Voice-over Recording Studio Tips
Think how your voice sounds to you when you're in the bathroom or shower. Lots of reverberation, yes? That's because all the sound waves are bouncing back to you after hitting the bare tiled or glass walls in the room. If you were in a room that, instead of hard bare walls had lots of cushions, duvets or foam, it would sound totally different - there would be no echo or reverb as these soft surfaces absorb the sound waves and very little bounces of them. If you go into your loft, it may sound pretty dead acoustically because there's lots of stuff and aren't any parallel walls. The sound recordist Ty Ford says "Don't use a lot of foam on the walls. Go for a balance of diffusion (irregular surfaces) and absorption (foam). Too much foam in a room sounds overly dead and spongy." However, many voice-over artists have wall-to-wall acoustic foam tiles in their booth.
For 18 years I had 9 foam acoustic tiles 40x40cm and 5cm deep to deaden the sound in my studio / office where I recorded because the resonance from the walls was noticable on recordings. On other walls I have shelves with objects on - which aren't deliberately there, but do help diffuse the sound. I try to record in small spaces - i.e. not in the middle of a large room, but in a constructed 'corner' where I can control the surface acoustics more. So I have a large floor standing acoustic screen 1.5m tall by 1m across (pictured left, next to a door to show scale) which I can pull towards me in one corner of my studio / office so that it creates a smaller acoustically treated space which gives a more deadened sound than without it. If I had the space, I would have invested in a 'room within a room' acoustically isolated booth which would not only have created a great recording environment in acoustic terms, but would have also isolated any extraneous sounds from outside. I've used them in the past and always found them to be excellent acoustic environments. I also have a desire to go to sleep in one. I'd have loved to had one when I lived next door to noisy neighbours!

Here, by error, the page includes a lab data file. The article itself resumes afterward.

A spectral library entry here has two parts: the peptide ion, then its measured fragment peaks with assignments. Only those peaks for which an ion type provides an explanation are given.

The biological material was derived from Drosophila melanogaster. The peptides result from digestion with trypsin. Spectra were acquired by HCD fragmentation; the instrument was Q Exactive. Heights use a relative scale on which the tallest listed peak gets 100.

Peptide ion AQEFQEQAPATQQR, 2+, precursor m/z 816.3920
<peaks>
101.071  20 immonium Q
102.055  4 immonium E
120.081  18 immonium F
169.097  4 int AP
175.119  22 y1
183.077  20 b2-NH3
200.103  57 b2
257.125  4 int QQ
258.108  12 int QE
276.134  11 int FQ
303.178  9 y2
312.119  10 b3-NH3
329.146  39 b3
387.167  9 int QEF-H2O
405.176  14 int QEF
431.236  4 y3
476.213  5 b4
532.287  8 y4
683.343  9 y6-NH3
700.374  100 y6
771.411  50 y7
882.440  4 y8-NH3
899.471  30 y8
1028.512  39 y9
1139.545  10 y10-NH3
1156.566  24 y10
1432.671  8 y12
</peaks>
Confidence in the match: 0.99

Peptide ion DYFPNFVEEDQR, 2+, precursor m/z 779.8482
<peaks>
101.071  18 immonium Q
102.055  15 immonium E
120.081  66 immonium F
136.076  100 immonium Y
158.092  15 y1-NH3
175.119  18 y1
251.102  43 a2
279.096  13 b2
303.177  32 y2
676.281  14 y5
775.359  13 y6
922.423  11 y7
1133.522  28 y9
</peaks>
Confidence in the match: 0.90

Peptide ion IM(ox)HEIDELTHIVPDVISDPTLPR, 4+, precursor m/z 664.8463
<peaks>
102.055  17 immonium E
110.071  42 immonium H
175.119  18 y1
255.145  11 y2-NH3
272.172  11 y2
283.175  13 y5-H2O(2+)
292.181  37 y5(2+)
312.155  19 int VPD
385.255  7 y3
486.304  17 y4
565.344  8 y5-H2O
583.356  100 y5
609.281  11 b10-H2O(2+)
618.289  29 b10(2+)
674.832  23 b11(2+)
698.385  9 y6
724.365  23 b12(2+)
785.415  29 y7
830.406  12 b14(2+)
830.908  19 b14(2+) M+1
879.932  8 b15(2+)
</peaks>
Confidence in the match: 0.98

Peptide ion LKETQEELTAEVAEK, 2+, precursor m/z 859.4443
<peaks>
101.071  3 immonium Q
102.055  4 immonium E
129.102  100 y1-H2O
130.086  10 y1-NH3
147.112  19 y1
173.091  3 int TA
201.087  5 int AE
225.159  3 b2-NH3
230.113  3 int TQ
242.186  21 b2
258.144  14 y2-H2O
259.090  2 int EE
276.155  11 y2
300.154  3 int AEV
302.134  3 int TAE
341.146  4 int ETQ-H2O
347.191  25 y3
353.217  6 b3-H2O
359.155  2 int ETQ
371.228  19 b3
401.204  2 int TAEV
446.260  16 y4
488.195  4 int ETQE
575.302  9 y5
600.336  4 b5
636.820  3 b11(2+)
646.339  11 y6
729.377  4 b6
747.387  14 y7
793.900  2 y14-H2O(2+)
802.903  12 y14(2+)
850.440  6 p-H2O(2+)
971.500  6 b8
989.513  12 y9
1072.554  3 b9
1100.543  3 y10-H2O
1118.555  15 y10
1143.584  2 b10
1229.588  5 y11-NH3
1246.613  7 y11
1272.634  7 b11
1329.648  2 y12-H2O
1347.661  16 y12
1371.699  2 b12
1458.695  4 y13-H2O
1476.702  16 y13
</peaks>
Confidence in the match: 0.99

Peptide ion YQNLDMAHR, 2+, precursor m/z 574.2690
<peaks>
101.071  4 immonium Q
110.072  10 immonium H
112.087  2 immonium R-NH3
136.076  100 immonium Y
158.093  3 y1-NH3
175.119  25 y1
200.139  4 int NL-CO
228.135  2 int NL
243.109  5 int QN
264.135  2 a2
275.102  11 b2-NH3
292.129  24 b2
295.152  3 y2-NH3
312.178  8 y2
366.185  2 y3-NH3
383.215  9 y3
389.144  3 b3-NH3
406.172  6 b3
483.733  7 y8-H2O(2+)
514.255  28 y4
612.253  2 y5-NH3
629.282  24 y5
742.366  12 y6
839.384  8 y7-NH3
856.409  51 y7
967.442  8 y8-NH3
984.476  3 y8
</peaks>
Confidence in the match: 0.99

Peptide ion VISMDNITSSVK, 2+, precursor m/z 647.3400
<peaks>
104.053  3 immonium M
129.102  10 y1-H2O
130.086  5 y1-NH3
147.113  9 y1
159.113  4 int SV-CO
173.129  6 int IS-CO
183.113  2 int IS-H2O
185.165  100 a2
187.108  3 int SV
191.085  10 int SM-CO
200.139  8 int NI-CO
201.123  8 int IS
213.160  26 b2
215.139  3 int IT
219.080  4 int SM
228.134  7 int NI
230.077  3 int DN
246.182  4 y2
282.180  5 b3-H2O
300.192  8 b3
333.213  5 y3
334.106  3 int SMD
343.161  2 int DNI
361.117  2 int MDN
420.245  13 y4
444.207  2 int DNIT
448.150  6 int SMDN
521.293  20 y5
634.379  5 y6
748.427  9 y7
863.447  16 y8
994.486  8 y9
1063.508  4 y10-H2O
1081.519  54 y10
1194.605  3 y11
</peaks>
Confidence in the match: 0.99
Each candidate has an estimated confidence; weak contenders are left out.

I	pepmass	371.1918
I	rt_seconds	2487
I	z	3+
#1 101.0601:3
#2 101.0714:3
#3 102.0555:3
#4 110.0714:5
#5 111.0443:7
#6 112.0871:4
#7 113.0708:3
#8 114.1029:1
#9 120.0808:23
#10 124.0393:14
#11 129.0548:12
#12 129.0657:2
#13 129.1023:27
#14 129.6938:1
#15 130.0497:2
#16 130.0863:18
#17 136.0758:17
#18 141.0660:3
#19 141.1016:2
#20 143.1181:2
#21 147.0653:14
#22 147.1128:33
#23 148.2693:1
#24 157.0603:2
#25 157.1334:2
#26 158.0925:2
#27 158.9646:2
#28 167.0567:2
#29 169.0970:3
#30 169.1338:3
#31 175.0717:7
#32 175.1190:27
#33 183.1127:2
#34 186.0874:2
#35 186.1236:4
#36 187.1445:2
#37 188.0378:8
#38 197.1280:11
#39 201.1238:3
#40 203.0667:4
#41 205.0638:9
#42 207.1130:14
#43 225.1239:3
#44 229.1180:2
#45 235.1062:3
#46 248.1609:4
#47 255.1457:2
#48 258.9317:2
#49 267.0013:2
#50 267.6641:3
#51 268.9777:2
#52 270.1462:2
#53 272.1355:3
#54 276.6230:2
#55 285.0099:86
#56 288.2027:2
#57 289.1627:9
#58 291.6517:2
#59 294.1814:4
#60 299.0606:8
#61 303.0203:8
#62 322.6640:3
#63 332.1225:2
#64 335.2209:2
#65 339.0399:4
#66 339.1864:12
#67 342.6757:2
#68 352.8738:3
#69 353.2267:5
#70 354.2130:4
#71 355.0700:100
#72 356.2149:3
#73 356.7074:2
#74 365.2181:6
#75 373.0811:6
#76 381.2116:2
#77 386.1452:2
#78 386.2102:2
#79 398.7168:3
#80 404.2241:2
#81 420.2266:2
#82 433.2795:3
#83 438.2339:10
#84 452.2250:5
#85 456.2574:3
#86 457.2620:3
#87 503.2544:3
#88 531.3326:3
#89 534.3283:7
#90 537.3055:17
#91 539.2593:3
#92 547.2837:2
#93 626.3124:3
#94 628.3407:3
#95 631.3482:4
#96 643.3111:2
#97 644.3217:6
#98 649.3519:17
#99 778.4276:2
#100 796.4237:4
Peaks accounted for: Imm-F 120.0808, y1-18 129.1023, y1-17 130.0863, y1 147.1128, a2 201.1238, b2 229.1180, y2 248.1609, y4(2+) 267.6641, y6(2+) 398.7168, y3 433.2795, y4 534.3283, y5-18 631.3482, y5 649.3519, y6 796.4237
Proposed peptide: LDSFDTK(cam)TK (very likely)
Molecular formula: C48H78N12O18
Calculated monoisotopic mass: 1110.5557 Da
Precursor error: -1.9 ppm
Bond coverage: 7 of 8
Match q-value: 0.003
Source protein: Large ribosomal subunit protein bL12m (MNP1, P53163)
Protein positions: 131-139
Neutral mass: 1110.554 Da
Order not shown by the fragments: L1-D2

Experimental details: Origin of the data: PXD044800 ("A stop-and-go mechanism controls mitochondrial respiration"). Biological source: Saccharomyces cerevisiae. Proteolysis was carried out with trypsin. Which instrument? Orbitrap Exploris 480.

In summer 2018 I purchased 12 large Primacoustics Broadway Broadband and Control acoustic panels from Studiospares to mount on the ceiling and walls of my studio. Instead of the dark grey foam tiles mentioned above, they are a light beige fabric. They are all 2" thick, and the largest panels are 48” x 24”. I have two of these large panels on the ceiling and two on the wall. I also have 8 column panels which are 48” x 12” - four on the ceiling and four on the wall . I also have a single 24” square.